In FIGS. 2 and 3, it may be seen that the device of the present invention consists of three essential parts. The first part is the tray assembly 20. Tray assembly 20 is characterized by a flat base 22. Emanating upwardly from the sides of the base 22 are sides 24. Tray assembly 20 may be placed under the vehicle by sliding it on skids 26. While skids 26 are shown in the preferred embodiment, it will be understood that skids 26 may be replaced by wheels or pads in order to facilitate the movement of tray assembly 20 across the ground. Removal of the tray assembly 20 from underneath the vehicle is facilitated by the use of a cord 30 which is attached to an eyelet 28.
The second essential element of the drip catching device of the present invention is the flexible absorbent pad assembly 40. Absorbent pad assembly 40 consists of an absorbent pad 42 which is sized to fit within tray assembly 20. In the preferred embodiment, absorbent pad assembly 40 includes a liquid impervious backing 44. It will be understood while liquid impervious backing 44 is shown in the preferred embodiment, the device of the present invention may be operated without liquid impervious backing 44.
Attached to the absorbent pad assembly 40 is bag assembly 60. Bag assembly 60 may be attached to absorbent pad assembly 40 by a seal 48 along the top of the bag assembly and seal 50 along the bottom of the bag assembly. While seal 48 shows backing 44 attached within bag assembly 60, it will be understood that other means of attaching absorbent pad assembly 40 to bag assembly 60 may be used without departing from the scope of the invention. Such means include attaching absorbent pad assembly 40 by a frangible seal to the outside of bag assembly 60. In order to provide operability of the device, seal 50 is a frangible seal so that when absorbent pad 40 becomes saturated with liquid, it may easily separated from bag assembly 60 and placed within the mouth of the bag assembly for easy disposal. Bag assembly 60 may include a drawstring 52 along the top for ease of disposal of soiled absorbent pads.
The drip collection system 10 of the present invention is operated by placing a new pad or a clean absorbent pad assembly 40 within tray assembly 20. Tray assembly 20 with absorbent pad assembly 40 contained therein is then slid under vehicle 100 as shown in FIG. 1. When the absorbent pad 42 of absorbent pad assembly 40 has become saturated with fluid, the tray assembly 20 is slid out from under vehicle 100 by pulling on cord 30. Bag assembly 60 is then separated from absorbent pad assembly 40 by breaking frangible seal 50. The mouth 54 of bag assembly 60 is then held open and the soiled absorbent pad assembly 60 is moved so as to fall within bag assembly 60.
In the preferred embodiment, backing 44 has an extension 46 which is attached by seal 48 within bag assembly 60. It will be understood that numerous types of seals may be used to attach absorbent pad assembly to bag assembly 60. Such assemblies would include a frangible seal between the upper portion of the absorbent pad assembly and the mouth 54 of the bag assembly. The key point is that when the absorbent pad assembly is soiled and saturated with liquid, it may be easily placed within bag assembly 60.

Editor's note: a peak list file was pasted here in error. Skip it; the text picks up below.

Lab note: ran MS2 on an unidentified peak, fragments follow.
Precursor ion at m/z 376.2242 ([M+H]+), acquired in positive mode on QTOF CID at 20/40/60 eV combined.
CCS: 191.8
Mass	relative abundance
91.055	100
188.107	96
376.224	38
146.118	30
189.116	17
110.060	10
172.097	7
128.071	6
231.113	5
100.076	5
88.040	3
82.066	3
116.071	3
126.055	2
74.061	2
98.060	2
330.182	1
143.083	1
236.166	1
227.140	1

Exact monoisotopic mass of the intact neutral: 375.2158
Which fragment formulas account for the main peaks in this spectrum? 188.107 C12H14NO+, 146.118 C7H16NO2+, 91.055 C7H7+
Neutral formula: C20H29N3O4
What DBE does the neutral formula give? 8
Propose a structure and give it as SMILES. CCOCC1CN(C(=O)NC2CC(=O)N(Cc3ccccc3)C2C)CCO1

Once the soiled absorbent pad assembly has been placed within bag assembly 60, drawstring 52 may be pulled and the bag assembly may be closed. Once bag assembly 60 has been closed, the soiled pad may be neatly disposed of without soiling the hands of the user or the vehicles on the shop floor.
Tray assembly 20 may be fabricated from a variety of materials to include metal or plastic. The only key requirement is that tray assembly 20 be made of a rigid or semi-rigid material.
Absorbent pad assembly 40 may be made of a variety of materials, the only requirement being that pad assembly 40 be made of a material to absorb moderate quantities of liquid. As previously mentioned, absorbent pad assembly may or may not include a liquid impervious backing. It has been found that absorbent pads used to protect mattresses in hospitals exhibit the necessary characteristics.
Bag assembly 50 should be made of a liquid impervious material such as plastic, however, other liquid impervious materials may be used without departing from the scope of the invention.
There is thereby provided by the liquid catching device of the present invention a device and method for catching liquid dripping from vehicles and neatly disposing thereof.
While the device of the present invention is shown in reference to its preferred embodiment it will be understood by those skilled in the art that other embodiments of the present invention may be easily constructed without departing from the scope of the present invention.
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|US20140230185 *||Jul 24, 2012||Aug 21, 2014||Maxime Pierrick François Burea||Collector of liquid|
|U.S. Classification||184/106, 220/573, 184/1.5|
|Jan 10, 1995||REMI||Maintenance fee reminder mailed|
|Jun 4, 1995||LAPS||Lapse for failure to pay maintenance fees|
|Aug 15, 1995||FP||Expired due to failure to pay maintenance fee|
Effective date: 19950607